You seem to be great at what you do. You have a terrific product. Your media coverage has been impressive. You’ve been serving the industry for decades.
But, what does it mean to your customers? What’s in it for me?
Yes, all those points about your business are important. And, they’re certainly worth sharing. But, they each have a time and place. That time is not at the beginning of our conversation. That place is not at the top of your home page.
What I care about is how you solve my problem. Do you even know my problem? Do you know me?
You see, I can’t answer any of those questions if I’m reading only about you.
Keep in mind that I’m here because I’m needy. I need to feel an emotional — maybe even empathetic — connection in your message. I need to know that you understand me, my pain points and what keeps me up at night. And I need to believe that you can make my life easier.
I’m not getting it from, “We do this” and “We do that.”
Sure, we’ll eventually get around to you. But, we’ll never get there without first talking about me. So, for now, it’s all about me.
If your product does XYZ, why should it matter to me? What will I gain from it? What are my long-term benefits that transcend what you’re selling?
How should I view you differently than I view your competitors? If you’re offering widgets I can get just about anywhere, what do you bring to the table that adds extra value? (Here’s a tip: It’s not always about the price.) I might be willing to pay more for that little extra peace of mind. In fact, I might even pay a premium.
But, there’s more to it than that. Your marketing should engage me and make me want to learn more. If I find I’m learning from you, instead of just about you, my comfort level goes way up. And, I’m much more inclined to jump into your sales funnel.
I’d also like to hear your voice, not just read your words. Instead of dry product or service descriptions, how about some personality in your marketing? If you’re excited about what you do, I should feel it coming through in your message and graphics. I could use some excitement. Remember, I’m looking for help. Let’s have a real conversation.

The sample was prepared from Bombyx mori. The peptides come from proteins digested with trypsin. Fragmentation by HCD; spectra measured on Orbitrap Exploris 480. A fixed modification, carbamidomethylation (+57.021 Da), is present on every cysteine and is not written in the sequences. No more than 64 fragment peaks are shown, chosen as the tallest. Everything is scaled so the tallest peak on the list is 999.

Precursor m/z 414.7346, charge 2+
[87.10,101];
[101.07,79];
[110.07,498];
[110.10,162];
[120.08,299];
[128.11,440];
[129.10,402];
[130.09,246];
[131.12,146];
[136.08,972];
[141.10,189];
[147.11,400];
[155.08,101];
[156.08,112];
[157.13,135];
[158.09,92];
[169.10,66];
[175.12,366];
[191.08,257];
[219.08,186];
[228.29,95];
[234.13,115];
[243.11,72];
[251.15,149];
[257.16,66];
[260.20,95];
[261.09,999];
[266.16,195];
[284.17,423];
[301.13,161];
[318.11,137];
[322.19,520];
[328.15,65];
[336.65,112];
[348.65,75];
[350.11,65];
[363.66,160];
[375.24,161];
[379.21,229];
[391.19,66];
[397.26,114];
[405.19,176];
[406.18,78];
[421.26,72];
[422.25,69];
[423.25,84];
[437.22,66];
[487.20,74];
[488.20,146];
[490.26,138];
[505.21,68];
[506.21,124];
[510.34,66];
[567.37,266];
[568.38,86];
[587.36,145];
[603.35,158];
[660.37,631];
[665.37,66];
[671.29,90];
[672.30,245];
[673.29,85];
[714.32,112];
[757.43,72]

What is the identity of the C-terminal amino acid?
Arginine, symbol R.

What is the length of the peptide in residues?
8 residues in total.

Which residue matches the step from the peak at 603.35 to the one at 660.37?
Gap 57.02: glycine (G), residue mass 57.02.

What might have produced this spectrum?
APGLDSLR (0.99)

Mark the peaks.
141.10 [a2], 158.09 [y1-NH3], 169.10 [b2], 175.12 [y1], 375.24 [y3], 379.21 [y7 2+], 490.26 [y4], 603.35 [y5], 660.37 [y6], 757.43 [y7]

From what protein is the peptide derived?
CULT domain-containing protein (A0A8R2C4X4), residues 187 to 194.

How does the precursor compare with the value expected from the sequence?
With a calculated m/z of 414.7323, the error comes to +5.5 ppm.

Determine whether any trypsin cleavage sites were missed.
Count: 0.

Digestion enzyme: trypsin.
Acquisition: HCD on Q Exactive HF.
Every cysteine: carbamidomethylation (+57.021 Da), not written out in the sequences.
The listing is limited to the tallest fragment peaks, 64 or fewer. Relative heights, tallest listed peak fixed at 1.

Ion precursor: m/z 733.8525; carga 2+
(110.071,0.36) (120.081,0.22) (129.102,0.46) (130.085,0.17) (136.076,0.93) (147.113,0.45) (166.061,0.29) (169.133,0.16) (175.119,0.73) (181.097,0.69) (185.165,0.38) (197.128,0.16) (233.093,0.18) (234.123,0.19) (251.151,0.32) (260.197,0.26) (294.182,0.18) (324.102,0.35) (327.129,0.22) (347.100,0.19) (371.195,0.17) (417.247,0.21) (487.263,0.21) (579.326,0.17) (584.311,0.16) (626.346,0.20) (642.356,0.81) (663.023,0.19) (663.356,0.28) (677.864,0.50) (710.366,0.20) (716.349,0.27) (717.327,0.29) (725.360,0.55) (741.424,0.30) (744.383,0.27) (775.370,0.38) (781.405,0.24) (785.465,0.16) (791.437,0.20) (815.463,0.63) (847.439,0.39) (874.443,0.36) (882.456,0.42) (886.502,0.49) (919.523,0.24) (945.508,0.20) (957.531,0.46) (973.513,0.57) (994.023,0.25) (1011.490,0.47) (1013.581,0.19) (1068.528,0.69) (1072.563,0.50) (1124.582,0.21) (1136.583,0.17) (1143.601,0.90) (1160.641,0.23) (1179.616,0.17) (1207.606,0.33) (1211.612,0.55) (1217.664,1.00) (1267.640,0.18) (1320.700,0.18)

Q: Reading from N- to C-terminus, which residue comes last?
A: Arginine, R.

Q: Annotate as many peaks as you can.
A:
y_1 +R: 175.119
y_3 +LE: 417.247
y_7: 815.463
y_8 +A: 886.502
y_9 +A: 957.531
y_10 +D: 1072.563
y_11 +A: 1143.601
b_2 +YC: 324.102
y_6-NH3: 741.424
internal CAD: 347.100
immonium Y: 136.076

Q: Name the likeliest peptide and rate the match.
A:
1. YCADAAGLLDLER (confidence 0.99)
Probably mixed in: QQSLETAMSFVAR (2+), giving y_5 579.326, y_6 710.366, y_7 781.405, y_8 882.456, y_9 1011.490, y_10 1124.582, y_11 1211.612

Oh, and those contact forms? Way too long.
Those who can harness the benefits of new technology without losing sight of the basics, like branding, creativity and targeted outreach, will be poised for greater success than those who find contentment with what they consider, “Good enough.”
Isolating yourself in a bubble of self-adulation might make you feel good. But, it doesn’t get you anywhere and, worse yet, it prevents you from uncovering opportunities to distinguish your business from the competition.
Don’t claim to be what you’re not. Embrace what you are, what makes you great and why that should be important to your audience.
Emulating your competition projects a sense that you belong. But, ultimately, your offering will only succeed if you can effectively distinguish it from the other guys. And keep doing so.
Sure, “all about you” is important. And you may be the one of best there is. But, when you promote your business, you’ll be better served if you save the best (you) for last.
Yes, watching the ads is great fun. Especially to us in the biz. And some of them do set new creative trends. But, what’s the real purpose? Is it to outdo the others? To get the industry awards? The most post-game buzz?
While it’s important that you not let your sales team dictate your promotional strategy, their influence cannot be underestimated. After all, they’re the ones out in the trenches day after day with their collective fingers on the market pulse more than anyone within the confines of the home office.
Consistency, frequency and, of course, clarity are each critical to having your value statement penetrate the marketplace and gain traction. And, without traction, you cannot build momentum.